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Rescue Emetic Therapy for Children Having Elective Surgery

Information source: Children's Hospital of Pittsburgh
ClinicalTrials.gov processed this data on August 23, 2015
Link to the current ClinicalTrials.gov record.

Condition(s) targeted: Post Operative Nausea and Vomiting; Rescue Emetic Therapy

Intervention: Metaclopramide (Drug); Ondansetron (Drug); diphenhydramine (Drug); Saline (Drug)

Phase: N/A

Status: Recruiting

Sponsored by: Children's Hospital of Pittsburgh

Official(s) and/or principal investigator(s):
Franklyn P Cladis, MD, Principal Investigator, Affiliation: University of Pittsburgh

Overall contact:
Franklyn P Cladis, MD, Phone: 412-692-5260, Email: cladfp@upmc.edu


To compare ondansetron, metoclopramide, diphenhydramine, and placebo in order to determine which anti-emetic is most efficacious as a "rescue therapy" for pediatric patients ages 3-18 who have post-operative vomiting after a standardized prophylactic regimen of ondansetron and dexamethasone. We hypothesize that anti-emetics with a different mechanism of action than the prophylactic regimen will be the most effective "rescue therapy" in children having surgery in an ambulatory surgery center. 1. Problem: Despite commonly-used anti-emetics for prophylaxis, some children still go on to develop post-operative vomiting (POV). Goal: To determine which anti-emetic--ondansetron, metoclopramide, diphenhydramine, or placebo--is most efficacious for pediatric patients in this situation. 2. Hypothesis: Anti-emetic medications that have a different mechanism of action than the prophylactic regimen will be the most efficacious "rescue therapy." 3. Hypothesis: Metoclopramide at the dose of 0. 5 mg/kg (max dose 20 mg) will be more effective than ondansetron, diphenhydramine, or placebo as "rescue therapy."

Clinical Details

Official title: Rescue Emetic Therapy for Children Having Elective Therapy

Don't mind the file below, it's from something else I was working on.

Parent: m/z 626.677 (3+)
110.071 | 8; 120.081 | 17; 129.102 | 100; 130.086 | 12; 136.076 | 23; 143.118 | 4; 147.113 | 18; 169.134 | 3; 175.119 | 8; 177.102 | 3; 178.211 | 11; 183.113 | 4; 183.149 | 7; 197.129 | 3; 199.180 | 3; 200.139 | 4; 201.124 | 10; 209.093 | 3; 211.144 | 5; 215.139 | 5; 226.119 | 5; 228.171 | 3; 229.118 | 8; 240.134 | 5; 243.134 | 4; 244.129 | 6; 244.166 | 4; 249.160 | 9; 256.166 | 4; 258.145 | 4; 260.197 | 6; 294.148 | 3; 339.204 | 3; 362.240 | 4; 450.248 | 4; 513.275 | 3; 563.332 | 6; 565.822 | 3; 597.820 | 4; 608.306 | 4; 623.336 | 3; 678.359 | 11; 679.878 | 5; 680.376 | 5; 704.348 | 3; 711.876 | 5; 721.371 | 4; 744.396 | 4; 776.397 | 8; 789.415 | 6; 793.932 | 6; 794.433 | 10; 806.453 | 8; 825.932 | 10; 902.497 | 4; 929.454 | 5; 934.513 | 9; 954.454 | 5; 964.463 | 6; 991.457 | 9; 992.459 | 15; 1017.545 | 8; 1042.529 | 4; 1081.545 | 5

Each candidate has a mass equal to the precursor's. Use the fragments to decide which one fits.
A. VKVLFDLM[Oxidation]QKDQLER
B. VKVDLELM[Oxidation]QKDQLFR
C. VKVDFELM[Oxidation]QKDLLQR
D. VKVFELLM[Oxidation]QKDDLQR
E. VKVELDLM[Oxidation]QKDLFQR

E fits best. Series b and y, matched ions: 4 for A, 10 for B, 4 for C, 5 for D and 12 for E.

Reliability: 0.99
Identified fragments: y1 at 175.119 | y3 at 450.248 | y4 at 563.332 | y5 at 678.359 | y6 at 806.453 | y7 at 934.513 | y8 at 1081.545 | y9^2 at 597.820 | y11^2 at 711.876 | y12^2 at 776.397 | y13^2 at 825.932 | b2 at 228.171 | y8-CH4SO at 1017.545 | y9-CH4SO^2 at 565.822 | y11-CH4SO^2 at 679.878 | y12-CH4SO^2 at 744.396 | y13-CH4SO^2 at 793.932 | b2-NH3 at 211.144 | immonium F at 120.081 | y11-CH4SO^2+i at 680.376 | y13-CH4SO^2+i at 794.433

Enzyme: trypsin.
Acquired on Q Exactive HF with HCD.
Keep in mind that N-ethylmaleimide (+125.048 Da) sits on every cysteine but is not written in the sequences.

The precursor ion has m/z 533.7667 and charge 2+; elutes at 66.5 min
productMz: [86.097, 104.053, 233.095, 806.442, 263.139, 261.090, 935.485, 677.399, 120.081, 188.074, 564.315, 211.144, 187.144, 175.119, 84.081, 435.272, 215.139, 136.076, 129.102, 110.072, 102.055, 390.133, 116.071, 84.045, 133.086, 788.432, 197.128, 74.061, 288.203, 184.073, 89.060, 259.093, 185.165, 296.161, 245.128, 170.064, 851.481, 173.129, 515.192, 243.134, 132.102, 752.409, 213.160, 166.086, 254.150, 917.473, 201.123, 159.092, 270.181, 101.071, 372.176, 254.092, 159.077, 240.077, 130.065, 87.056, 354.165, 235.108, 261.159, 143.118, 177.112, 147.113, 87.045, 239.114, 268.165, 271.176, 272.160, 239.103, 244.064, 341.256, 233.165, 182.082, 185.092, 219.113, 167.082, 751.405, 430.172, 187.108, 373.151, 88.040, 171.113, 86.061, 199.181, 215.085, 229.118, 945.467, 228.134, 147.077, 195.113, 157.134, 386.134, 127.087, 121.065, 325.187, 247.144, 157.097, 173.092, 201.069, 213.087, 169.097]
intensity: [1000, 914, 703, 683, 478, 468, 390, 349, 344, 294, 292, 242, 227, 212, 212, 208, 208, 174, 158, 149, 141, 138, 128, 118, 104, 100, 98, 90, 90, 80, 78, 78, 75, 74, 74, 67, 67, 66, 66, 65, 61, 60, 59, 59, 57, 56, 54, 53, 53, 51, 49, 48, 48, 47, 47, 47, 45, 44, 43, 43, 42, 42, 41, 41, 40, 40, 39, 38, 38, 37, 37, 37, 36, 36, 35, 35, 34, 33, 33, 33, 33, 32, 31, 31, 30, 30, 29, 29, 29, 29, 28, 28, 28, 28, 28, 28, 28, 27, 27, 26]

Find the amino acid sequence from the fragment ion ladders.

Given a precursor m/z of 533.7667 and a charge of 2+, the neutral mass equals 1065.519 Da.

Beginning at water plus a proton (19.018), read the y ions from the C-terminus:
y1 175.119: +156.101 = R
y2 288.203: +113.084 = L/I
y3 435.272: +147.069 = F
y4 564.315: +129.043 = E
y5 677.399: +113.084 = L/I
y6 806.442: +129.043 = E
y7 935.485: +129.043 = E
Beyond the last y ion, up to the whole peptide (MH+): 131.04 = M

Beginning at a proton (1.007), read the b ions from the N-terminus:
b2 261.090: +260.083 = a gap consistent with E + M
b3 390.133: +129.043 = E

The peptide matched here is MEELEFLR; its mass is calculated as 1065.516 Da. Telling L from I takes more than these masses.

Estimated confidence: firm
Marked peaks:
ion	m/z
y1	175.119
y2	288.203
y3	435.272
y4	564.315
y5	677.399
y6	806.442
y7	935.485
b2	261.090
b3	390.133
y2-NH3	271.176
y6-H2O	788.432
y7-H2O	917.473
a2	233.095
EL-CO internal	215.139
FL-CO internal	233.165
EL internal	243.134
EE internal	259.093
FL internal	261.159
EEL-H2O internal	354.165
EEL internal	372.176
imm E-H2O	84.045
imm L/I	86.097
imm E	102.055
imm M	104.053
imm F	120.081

Study design: Allocation: Randomized, Endpoint Classification: Efficacy Study, Intervention Model: Parallel Assignment, Masking: Double Blind (Subject, Investigator, Outcomes Assessor), Primary Purpose: Treatment

Primary outcome: Primary-Incidence of POV after rescue antiemetic in PACU, car ride home, day of surgery, and POD #1 and 2

Secondary outcome:

Secondary - a. Discharge times

Adverse events (headaches, sedation, dystonic reaction, dry mouth)

POV risk factors. age, personal or family history of PONV, history of motion sickness, personal or family history of smoking


Minimum age: 3 Years. Maximum age: 18 Years. Gender(s): Both.


Inclusion Criteria: 1. Pediatric patients 3-17 years old 2. Patients scheduled for tonsillectomy and/or adenoidectomy (with and without myringotomy) , or dental restoration, 3. Patients receiving a general anesthetic (inhaled agent without nitrous oxide) with POV prophylaxis with two agents (ondansetron and dexamethasone) 4. Post operative vomiting in PACU or second stage recovery requiring antiemetic rescue. Exclusion Criteria: 1. Vomiting in the past 24 hours or antiemetics in previous 24 hours 2. Allergy or sensitivity to ondansetron, dexamethasone, metoclopramide, or diphenhydramine 3. Patients with diabetes 4. Patients with seizures 5. Patients receiving a benzodiazepine premedication

Locations and Contacts

Franklyn P Cladis, MD, Phone: 412-692-5260, Email: cladfp@upmc.edu

The Children's Hospital of Pittsburgh, Pittsburgh, Pennsylvania 15210, United States; Recruiting
Franklyn P Cladis, MD, Phone: 412-692-5260, Email: cladfp@upmc.edu
Franklyn P Cladis, MD, Principal Investigator
Kathy Fertal, RN, Sub-Investigator
Slava Martyn, Sub-Investigator
Susan Woelfel, MD, Sub-Investigator
Neal Campbell, MD, Sub-Investigator
Additional Information

Starting date: February 2010
Last updated: June 21, 2011

Page last updated: August 23, 2015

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